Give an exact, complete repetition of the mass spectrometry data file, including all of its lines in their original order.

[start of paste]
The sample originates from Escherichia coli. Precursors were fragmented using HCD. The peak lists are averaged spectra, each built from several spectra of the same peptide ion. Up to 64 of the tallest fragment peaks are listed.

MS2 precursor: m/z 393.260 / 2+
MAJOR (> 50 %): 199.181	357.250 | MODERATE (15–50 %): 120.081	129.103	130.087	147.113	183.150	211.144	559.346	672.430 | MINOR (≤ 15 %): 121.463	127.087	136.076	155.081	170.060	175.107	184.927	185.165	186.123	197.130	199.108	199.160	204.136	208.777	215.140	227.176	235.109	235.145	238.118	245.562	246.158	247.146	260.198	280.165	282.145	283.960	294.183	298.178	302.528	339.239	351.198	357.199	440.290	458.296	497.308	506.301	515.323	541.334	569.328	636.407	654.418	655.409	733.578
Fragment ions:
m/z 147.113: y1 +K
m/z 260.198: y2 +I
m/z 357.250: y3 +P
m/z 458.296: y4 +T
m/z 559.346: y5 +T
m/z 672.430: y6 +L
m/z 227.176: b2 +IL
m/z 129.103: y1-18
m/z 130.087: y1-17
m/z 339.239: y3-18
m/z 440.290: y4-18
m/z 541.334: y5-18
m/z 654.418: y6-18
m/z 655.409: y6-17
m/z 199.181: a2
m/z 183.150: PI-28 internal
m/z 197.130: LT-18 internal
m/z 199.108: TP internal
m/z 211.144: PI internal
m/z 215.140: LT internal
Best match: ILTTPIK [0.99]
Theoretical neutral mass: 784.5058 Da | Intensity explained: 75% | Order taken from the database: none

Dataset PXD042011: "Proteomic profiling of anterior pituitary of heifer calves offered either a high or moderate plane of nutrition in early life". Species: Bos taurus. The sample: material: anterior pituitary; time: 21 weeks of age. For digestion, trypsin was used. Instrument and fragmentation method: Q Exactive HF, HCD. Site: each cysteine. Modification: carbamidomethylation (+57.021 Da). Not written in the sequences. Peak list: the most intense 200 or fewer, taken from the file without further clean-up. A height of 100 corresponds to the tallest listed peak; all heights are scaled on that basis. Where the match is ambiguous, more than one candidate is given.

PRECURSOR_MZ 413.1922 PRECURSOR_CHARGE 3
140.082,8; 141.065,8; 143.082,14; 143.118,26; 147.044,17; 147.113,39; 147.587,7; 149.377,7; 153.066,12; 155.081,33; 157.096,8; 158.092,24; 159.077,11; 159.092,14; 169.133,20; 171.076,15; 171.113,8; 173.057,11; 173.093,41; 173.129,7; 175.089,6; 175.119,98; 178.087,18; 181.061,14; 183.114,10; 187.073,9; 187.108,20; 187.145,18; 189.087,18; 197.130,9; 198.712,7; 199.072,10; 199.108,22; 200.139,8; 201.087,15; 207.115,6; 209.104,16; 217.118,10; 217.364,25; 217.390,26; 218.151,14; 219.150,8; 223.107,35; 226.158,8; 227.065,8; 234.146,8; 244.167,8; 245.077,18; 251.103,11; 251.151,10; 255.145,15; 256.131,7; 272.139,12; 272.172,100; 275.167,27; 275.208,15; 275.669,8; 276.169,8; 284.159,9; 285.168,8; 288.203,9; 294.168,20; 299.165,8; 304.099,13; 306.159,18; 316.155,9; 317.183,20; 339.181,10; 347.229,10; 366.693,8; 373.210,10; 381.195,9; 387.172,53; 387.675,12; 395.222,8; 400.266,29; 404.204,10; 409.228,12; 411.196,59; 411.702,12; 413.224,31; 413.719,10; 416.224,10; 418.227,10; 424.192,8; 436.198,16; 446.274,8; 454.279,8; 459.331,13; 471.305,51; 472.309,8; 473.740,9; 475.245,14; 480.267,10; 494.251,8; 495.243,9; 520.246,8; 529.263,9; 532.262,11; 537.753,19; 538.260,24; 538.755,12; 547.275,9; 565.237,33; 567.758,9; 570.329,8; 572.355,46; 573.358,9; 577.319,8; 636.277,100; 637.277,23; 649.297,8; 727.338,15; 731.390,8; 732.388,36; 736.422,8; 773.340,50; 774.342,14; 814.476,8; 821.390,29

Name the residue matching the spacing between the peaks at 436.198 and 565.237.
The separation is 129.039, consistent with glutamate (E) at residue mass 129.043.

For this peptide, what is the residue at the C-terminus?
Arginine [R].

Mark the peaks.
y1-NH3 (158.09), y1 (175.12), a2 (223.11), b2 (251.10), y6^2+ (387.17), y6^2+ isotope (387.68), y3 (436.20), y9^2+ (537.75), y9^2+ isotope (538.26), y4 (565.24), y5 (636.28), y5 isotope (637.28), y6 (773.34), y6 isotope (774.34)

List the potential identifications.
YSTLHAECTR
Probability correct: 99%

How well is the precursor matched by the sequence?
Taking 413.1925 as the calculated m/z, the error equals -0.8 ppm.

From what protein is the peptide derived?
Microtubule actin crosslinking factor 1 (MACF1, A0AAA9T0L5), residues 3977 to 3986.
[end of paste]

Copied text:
The sample originates from Escherichia coli. Precursors were fragmented using HCD. The peak lists are averaged spectra, each built from several spectra of the same peptide ion. Up to 64 of the tallest fragment peaks are listed.

MS2 precursor: m/z 393.260 / 2+
MAJOR (> 50 %): 199.181	357.250 | MODERATE (15–50 %): 120.081	129.103	130.087	147.113	183.150	211.144	559.346	672.430 | MINOR (≤ 15 %): 121.463	127.087	136.076	155.081	170.060	175.107	184.927	185.165	186.123	197.130	199.108	199.160	204.136	208.777	215.140	227.176	235.109	235.145	238.118	245.562	246.158	247.146	260.198	280.165	282.145	283.960	294.183	298.178	302.528	339.239	351.198	357.199	440.290	458.296	497.308	506.301	515.323	541.334	569.328	636.407	654.418	655.409	733.578
Fragment ions:
m/z 147.113: y1 +K
m/z 260.198: y2 +I
m/z 357.250: y3 +P
m/z 458.296: y4 +T
m/z 559.346: y5 +T
m/z 672.430: y6 +L
m/z 227.176: b2 +IL
m/z 129.103: y1-18
m/z 130.087: y1-17
m/z 339.239: y3-18
m/z 440.290: y4-18
m/z 541.334: y5-18
m/z 654.418: y6-18
m/z 655.409: y6-17
m/z 199.181: a2
m/z 183.150: PI-28 internal
m/z 197.130: LT-18 internal
m/z 199.108: TP internal
m/z 211.144: PI internal
m/z 215.140: LT internal
Best match: ILTTPIK [0.99]
Theoretical neutral mass: 784.5058 Da | Intensity explained: 75% | Order taken from the database: none

Dataset PXD042011: "Proteomic profiling of anterior pituitary of heifer calves offered either a high or moderate plane of nutrition in early life". Species: Bos taurus. The sample: material: anterior pituitary; time: 21 weeks of age. For digestion, trypsin was used. Instrument and fragmentation method: Q Exactive HF, HCD. Site: each cysteine. Modification: carbamidomethylation (+57.021 Da). Not written in the sequences. Peak list: the most intense 200 or fewer, taken from the file without further clean-up. A height of 100 corresponds to the tallest listed peak; all heights are scaled on that basis. Where the match is ambiguous, more than one candidate is given.

PRECURSOR_MZ 413.1922 PRECURSOR_CHARGE 3
140.082,8; 141.065,8; 143.082,14; 143.118,26; 147.044,17; 147.113,39; 147.587,7; 149.377,7; 153.066,12; 155.081,33; 157.096,8; 158.092,24; 159.077,11; 159.092,14; 169.133,20; 171.076,15; 171.113,8; 173.057,11; 173.093,41; 173.129,7; 175.089,6; 175.119,98; 178.087,18; 181.061,14; 183.114,10; 187.073,9; 187.108,20; 187.145,18; 189.087,18; 197.130,9; 198.712,7; 199.072,10; 199.108,22; 200.139,8; 201.087,15; 207.115,6; 209.104,16; 217.118,10; 217.364,25; 217.390,26; 218.151,14; 219.150,8; 223.107,35; 226.158,8; 227.065,8; 234.146,8; 244.167,8; 245.077,18; 251.103,11; 251.151,10; 255.145,15; 256.131,7; 272.139,12; 272.172,100; 275.167,27; 275.208,15; 275.669,8; 276.169,8; 284.159,9; 285.168,8; 288.203,9; 294.168,20; 299.165,8; 304.099,13; 306.159,18; 316.155,9; 317.183,20; 339.181,10; 347.229,10; 366.693,8; 373.210,10; 381.195,9; 387.172,53; 387.675,12; 395.222,8; 400.266,29; 404.204,10; 409.228,12; 411.196,59; 411.702,12; 413.224,31; 413.719,10; 416.224,10; 418.227,10; 424.192,8; 436.198,16; 446.274,8; 454.279,8; 459.331,13; 471.305,51; 472.309,8; 473.740,9; 475.245,14; 480.267,10; 494.251,8; 495.243,9; 520.246,8; 529.263,9; 532.262,11; 537.753,19; 538.260,24; 538.755,12; 547.275,9; 565.237,33; 567.758,9; 570.329,8; 572.355,46; 573.358,9; 577.319,8; 636.277,100; 637.277,23; 649.297,8; 727.338,15; 731.390,8; 732.388,36; 736.422,8; 773.340,50; 774.342,14; 814.476,8; 821.390,29

Name the residue matching the spacing between the peaks at 436.198 and 565.237.
The separation is 129.039, consistent with glutamate (E) at residue mass 129.043.

For this peptide, what is the residue at the C-terminus?
Arginine [R].

Mark the peaks.
y1-NH3 (158.09), y1 (175.12), a2 (223.11), b2 (251.10), y6^2+ (387.17), y6^2+ isotope (387.68), y3 (436.20), y9^2+ (537.75), y9^2+ isotope (538.26), y4 (565.24), y5 (636.28), y5 isotope (637.28), y6 (773.34), y6 isotope (774.34)

List the potential identifications.
YSTLHAECTR
Probability correct: 99%

How well is the precursor matched by the sequence?
Taking 413.1925 as the calculated m/z, the error equals -0.8 ppm.

From what protein is the peptide derived?
Microtubule actin crosslinking factor 1 (MACF1, A0AAA9T0L5), residues 3977 to 3986.